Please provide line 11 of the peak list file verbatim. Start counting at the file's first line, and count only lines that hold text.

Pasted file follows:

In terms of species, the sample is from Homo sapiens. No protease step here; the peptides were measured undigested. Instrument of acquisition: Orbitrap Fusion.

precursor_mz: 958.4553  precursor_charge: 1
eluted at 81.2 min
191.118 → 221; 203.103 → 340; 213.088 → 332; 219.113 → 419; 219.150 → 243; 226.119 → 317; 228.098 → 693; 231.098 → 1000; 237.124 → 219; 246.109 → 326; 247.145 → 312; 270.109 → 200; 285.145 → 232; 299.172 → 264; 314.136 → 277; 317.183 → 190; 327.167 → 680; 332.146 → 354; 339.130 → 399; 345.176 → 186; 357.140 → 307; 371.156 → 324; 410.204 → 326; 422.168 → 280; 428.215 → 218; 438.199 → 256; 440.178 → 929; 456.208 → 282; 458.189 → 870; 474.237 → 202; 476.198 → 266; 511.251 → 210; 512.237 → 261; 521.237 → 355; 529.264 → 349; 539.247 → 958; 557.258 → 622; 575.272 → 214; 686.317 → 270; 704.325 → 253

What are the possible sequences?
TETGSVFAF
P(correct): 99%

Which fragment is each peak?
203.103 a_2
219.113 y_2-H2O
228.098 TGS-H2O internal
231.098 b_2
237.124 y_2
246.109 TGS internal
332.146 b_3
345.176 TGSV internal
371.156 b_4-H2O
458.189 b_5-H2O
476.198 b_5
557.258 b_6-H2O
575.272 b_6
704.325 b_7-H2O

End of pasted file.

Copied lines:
228.098 TGS-H2O internal